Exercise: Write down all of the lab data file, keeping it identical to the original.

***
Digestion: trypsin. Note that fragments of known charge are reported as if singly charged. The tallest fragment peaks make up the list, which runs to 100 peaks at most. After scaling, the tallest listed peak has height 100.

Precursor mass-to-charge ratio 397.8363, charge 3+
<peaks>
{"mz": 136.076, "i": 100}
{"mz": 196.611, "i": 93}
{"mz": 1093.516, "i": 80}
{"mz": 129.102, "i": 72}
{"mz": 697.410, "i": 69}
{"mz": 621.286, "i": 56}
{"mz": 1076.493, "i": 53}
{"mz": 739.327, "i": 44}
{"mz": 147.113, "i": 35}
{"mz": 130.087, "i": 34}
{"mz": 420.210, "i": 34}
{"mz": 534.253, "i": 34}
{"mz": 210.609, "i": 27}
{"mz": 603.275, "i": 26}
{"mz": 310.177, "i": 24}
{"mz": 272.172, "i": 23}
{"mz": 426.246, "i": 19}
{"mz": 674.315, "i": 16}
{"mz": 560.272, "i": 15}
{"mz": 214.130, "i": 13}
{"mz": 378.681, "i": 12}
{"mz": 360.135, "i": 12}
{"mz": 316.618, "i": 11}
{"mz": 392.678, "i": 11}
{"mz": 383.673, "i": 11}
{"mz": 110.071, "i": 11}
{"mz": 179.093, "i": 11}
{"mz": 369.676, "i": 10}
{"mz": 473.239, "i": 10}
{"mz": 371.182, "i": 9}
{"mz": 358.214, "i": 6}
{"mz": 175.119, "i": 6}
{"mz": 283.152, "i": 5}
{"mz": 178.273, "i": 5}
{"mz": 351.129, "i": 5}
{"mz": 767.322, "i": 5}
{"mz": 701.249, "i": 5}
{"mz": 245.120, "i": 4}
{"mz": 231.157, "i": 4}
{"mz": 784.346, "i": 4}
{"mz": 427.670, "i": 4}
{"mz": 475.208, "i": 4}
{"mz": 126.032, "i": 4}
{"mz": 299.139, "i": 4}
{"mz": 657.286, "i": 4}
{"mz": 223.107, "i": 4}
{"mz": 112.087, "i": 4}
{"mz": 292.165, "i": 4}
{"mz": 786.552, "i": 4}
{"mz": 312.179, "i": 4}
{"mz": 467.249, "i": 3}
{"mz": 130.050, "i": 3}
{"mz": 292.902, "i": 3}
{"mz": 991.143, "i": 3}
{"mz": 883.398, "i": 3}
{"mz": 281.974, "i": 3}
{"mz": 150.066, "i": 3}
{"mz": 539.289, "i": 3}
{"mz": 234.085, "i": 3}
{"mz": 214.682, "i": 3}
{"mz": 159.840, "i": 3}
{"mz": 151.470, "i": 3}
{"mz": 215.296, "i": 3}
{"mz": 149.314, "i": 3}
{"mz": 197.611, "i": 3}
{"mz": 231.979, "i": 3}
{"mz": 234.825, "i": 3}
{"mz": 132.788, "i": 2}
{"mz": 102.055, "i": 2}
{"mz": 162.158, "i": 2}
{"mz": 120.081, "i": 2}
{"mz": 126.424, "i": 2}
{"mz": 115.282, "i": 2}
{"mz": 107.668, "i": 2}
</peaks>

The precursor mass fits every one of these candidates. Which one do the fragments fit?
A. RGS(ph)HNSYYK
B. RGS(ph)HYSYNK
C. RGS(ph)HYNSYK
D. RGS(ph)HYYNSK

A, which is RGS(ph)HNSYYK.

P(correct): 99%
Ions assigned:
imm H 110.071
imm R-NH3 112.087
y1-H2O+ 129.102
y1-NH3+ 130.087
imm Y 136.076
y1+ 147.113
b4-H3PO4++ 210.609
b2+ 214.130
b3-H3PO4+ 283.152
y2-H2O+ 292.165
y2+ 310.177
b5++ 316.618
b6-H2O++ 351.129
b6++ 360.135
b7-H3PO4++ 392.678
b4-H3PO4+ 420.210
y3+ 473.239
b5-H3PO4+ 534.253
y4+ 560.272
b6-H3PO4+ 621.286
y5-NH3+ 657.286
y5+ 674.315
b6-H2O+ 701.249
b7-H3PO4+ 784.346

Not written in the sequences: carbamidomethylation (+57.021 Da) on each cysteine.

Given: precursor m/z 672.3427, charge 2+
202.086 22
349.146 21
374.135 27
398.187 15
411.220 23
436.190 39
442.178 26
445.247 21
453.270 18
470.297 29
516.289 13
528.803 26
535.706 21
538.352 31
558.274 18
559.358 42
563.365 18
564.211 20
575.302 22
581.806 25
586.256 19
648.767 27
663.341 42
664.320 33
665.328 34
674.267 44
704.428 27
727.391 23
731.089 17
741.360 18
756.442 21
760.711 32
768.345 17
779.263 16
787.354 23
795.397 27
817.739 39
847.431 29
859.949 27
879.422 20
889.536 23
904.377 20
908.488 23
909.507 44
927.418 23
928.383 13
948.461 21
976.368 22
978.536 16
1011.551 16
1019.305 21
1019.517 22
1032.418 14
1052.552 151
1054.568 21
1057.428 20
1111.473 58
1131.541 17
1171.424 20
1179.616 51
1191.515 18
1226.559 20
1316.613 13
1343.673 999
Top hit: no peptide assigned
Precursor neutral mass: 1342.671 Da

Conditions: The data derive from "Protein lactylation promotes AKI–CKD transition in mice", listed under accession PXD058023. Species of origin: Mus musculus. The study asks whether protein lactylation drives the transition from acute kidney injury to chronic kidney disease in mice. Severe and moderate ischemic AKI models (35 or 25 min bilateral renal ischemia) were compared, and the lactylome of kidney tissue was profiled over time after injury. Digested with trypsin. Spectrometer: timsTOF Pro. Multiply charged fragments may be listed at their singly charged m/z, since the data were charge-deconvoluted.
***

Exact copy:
Digestion: trypsin. Note that fragments of known charge are reported as if singly charged. The tallest fragment peaks make up the list, which runs to 100 peaks at most. After scaling, the tallest listed peak has height 100.

Precursor mass-to-charge ratio 397.8363, charge 3+
<peaks>
{"mz": 136.076, "i": 100}
{"mz": 196.611, "i": 93}
{"mz": 1093.516, "i": 80}
{"mz": 129.102, "i": 72}
{"mz": 697.410, "i": 69}
{"mz": 621.286, "i": 56}
{"mz": 1076.493, "i": 53}
{"mz": 739.327, "i": 44}
{"mz": 147.113, "i": 35}
{"mz": 130.087, "i": 34}
{"mz": 420.210, "i": 34}
{"mz": 534.253, "i": 34}
{"mz": 210.609, "i": 27}
{"mz": 603.275, "i": 26}
{"mz": 310.177, "i": 24}
{"mz": 272.172, "i": 23}
{"mz": 426.246, "i": 19}
{"mz": 674.315, "i": 16}
{"mz": 560.272, "i": 15}
{"mz": 214.130, "i": 13}
{"mz": 378.681, "i": 12}
{"mz": 360.135, "i": 12}
{"mz": 316.618, "i": 11}
{"mz": 392.678, "i": 11}
{"mz": 383.673, "i": 11}
{"mz": 110.071, "i": 11}
{"mz": 179.093, "i": 11}
{"mz": 369.676, "i": 10}
{"mz": 473.239, "i": 10}
{"mz": 371.182, "i": 9}
{"mz": 358.214, "i": 6}
{"mz": 175.119, "i": 6}
{"mz": 283.152, "i": 5}
{"mz": 178.273, "i": 5}
{"mz": 351.129, "i": 5}
{"mz": 767.322, "i": 5}
{"mz": 701.249, "i": 5}
{"mz": 245.120, "i": 4}
{"mz": 231.157, "i": 4}
{"mz": 784.346, "i": 4}
{"mz": 427.670, "i": 4}
{"mz": 475.208, "i": 4}
{"mz": 126.032, "i": 4}
{"mz": 299.139, "i": 4}
{"mz": 657.286, "i": 4}
{"mz": 223.107, "i": 4}
{"mz": 112.087, "i": 4}
{"mz": 292.165, "i": 4}
{"mz": 786.552, "i": 4}
{"mz": 312.179, "i": 4}
{"mz": 467.249, "i": 3}
{"mz": 130.050, "i": 3}
{"mz": 292.902, "i": 3}
{"mz": 991.143, "i": 3}
{"mz": 883.398, "i": 3}
{"mz": 281.974, "i": 3}
{"mz": 150.066, "i": 3}
{"mz": 539.289, "i": 3}
{"mz": 234.085, "i": 3}
{"mz": 214.682, "i": 3}
{"mz": 159.840, "i": 3}
{"mz": 151.470, "i": 3}
{"mz": 215.296, "i": 3}
{"mz": 149.314, "i": 3}
{"mz": 197.611, "i": 3}
{"mz": 231.979, "i": 3}
{"mz": 234.825, "i": 3}
{"mz": 132.788, "i": 2}
{"mz": 102.055, "i": 2}
{"mz": 162.158, "i": 2}
{"mz": 120.081, "i": 2}
{"mz": 126.424, "i": 2}
{"mz": 115.282, "i": 2}
{"mz": 107.668, "i": 2}
</peaks>

The precursor mass fits every one of these candidates. Which one do the fragments fit?
A. RGS(ph)HNSYYK
B. RGS(ph)HYSYNK
C. RGS(ph)HYNSYK
D. RGS(ph)HYYNSK

A, which is RGS(ph)HNSYYK.

P(correct): 99%
Ions assigned:
imm H 110.071
imm R-NH3 112.087
y1-H2O+ 129.102
y1-NH3+ 130.087
imm Y 136.076
y1+ 147.113
b4-H3PO4++ 210.609
b2+ 214.130
b3-H3PO4+ 283.152
y2-H2O+ 292.165
y2+ 310.177
b5++ 316.618
b6-H2O++ 351.129
b6++ 360.135
b7-H3PO4++ 392.678
b4-H3PO4+ 420.210
y3+ 473.239
b5-H3PO4+ 534.253
y4+ 560.272
b6-H3PO4+ 621.286
y5-NH3+ 657.286
y5+ 674.315
b6-H2O+ 701.249
b7-H3PO4+ 784.346

Not written in the sequences: carbamidomethylation (+57.021 Da) on each cysteine.

Given: precursor m/z 672.3427, charge 2+
202.086 22
349.146 21
374.135 27
398.187 15
411.220 23
436.190 39
442.178 26
445.247 21
453.270 18
470.297 29
516.289 13
528.803 26
535.706 21
538.352 31
558.274 18
559.358 42
563.365 18
564.211 20
575.302 22
581.806 25
586.256 19
648.767 27
663.341 42
664.320 33
665.328 34
674.267 44
704.428 27
727.391 23
731.089 17
741.360 18
756.442 21
760.711 32
768.345 17
779.263 16
787.354 23
795.397 27
817.739 39
847.431 29
859.949 27
879.422 20
889.536 23
904.377 20
908.488 23
909.507 44
927.418 23
928.383 13
948.461 21
976.368 22
978.536 16
1011.551 16
1019.305 21
1019.517 22
1032.418 14
1052.552 151
1054.568 21
1057.428 20
1111.473 58
1131.541 17
1171.424 20
1179.616 51
1191.515 18
1226.559 20
1316.613 13
1343.673 999
Top hit: no peptide assigned
Precursor neutral mass: 1342.671 Da

Conditions: The data derive from "Protein lactylation promotes AKI–CKD transition in mice", listed under accession PXD058023. Species of origin: Mus musculus. The study asks whether protein lactylation drives the transition from acute kidney injury to chronic kidney disease in mice. Severe and moderate ischemic AKI models (35 or 25 min bilateral renal ischemia) were compared, and the lactylome of kidney tissue was profiled over time after injury. Digested with trypsin. Spectrometer: timsTOF Pro. Multiply charged fragments may be listed at their singly charged m/z, since the data were charge-deconvoluted.